But hey, I had great fun building it.
Recette trop facile pour 2 : faire cuire 2 poireaux coupés en tronçons 14 minutes à l’autocuiseur (panier vapeur). Disposer dans un plat et arroser encore chauds d’une vinaigrette : une cuillère à soupe de vinaigrette balsamique, sel et 2 cuillères à soupe d’huile d’olive. Manger tiède ou froid.
Leeks with balsamic vinegar dressing
Easy recipe for 2 : cut 2 leeks in 3 or 4 sections ; cook for 14 minutes in a pressure cooker (steamer basket). Dress in a plate, and season when still hot with 1 tablespoon balsamic vinegar mixed with salt and 2 tablespoons olive oil. Eat warm or cold.
Gay Mens Chorus of Washington DC, Holiday Concert "Baby, It’s Gay Outside" at the Lincoln Theatre
The Gay Men’s Chorus of Washington, DC (GMCW) is one of the area’s most highly respected arts and community service organizations. Its mission is to “entertain through excellent musical performance, to affirm the place of Gay people in society, and to educate about the Gay experience.”
It has more than 225 singing members, nearly 100 support volunteers, more than 400 subscribers, nearly 500 donors, and an annual audience of nearly 10,000. The Washington Post has called GMCW “one of the world’s best male choruses.” (March 2001)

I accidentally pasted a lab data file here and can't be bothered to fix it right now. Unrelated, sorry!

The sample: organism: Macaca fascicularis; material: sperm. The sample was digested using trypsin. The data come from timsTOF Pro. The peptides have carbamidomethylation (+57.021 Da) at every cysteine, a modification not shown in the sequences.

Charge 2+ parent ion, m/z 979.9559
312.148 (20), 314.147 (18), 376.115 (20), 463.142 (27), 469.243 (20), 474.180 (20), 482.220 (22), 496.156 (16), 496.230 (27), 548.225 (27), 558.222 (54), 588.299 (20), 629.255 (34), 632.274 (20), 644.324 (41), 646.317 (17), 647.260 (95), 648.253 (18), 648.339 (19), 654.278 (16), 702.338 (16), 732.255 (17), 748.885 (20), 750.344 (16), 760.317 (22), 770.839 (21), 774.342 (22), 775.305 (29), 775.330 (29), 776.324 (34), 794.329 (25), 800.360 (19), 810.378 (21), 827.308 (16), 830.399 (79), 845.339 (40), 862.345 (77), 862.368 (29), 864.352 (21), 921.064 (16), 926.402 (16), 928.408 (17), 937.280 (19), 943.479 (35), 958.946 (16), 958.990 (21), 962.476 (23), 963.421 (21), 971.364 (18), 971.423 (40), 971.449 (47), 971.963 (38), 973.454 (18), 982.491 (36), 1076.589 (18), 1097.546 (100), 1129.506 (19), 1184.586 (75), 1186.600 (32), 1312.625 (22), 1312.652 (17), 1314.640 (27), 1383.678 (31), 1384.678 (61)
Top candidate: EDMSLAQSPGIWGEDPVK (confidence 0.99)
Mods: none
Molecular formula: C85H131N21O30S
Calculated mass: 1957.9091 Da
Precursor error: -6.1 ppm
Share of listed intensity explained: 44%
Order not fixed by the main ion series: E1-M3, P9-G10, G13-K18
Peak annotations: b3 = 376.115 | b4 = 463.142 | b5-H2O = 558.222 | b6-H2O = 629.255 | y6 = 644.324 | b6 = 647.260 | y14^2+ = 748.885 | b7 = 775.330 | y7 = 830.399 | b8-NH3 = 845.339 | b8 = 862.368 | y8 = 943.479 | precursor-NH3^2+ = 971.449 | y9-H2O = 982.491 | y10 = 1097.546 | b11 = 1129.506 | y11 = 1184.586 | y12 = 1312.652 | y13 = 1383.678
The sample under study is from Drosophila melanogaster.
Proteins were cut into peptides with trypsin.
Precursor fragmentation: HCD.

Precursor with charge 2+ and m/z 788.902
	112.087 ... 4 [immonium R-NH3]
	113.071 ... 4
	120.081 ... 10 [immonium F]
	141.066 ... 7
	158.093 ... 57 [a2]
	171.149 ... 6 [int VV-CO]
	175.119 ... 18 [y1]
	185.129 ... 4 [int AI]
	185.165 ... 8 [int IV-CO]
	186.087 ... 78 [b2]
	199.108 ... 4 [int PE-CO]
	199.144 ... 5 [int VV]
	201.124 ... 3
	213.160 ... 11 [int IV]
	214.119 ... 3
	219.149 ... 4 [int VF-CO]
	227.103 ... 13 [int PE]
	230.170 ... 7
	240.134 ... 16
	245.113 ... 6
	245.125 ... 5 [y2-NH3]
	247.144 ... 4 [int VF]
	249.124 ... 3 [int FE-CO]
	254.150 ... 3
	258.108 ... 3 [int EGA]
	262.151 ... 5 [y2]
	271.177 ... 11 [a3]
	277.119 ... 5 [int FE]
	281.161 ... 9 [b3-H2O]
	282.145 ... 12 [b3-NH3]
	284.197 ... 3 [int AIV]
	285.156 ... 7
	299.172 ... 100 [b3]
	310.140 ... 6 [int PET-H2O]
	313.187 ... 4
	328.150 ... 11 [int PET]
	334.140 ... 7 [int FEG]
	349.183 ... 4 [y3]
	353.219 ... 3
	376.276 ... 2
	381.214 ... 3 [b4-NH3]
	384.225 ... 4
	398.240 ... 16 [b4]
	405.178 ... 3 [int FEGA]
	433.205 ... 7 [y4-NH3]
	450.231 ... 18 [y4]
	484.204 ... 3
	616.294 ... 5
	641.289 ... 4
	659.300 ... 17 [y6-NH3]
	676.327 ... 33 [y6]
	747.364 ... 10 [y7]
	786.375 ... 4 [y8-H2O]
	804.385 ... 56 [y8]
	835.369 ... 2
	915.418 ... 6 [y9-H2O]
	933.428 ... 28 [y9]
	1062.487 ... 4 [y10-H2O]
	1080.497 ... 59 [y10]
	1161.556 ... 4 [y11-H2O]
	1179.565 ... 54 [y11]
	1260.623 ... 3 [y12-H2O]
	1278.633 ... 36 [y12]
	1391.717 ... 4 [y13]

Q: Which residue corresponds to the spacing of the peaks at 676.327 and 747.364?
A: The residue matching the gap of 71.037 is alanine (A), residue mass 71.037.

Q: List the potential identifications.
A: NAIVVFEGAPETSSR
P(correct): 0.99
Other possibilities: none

GMCW was established in 1981 after the San Francisco Gay Men’s Chorus’ historic national tour and performance at the Kennedy Center Concert Hall. Following that concert, a handful of committed citizens decided it was important that Washington also have a chorus that would use music and entertainment to create a positive and affirming experience for members and audiences, while educating the community about the Gay experience and advocating for equal rights for all people, regardless of sexual orientation.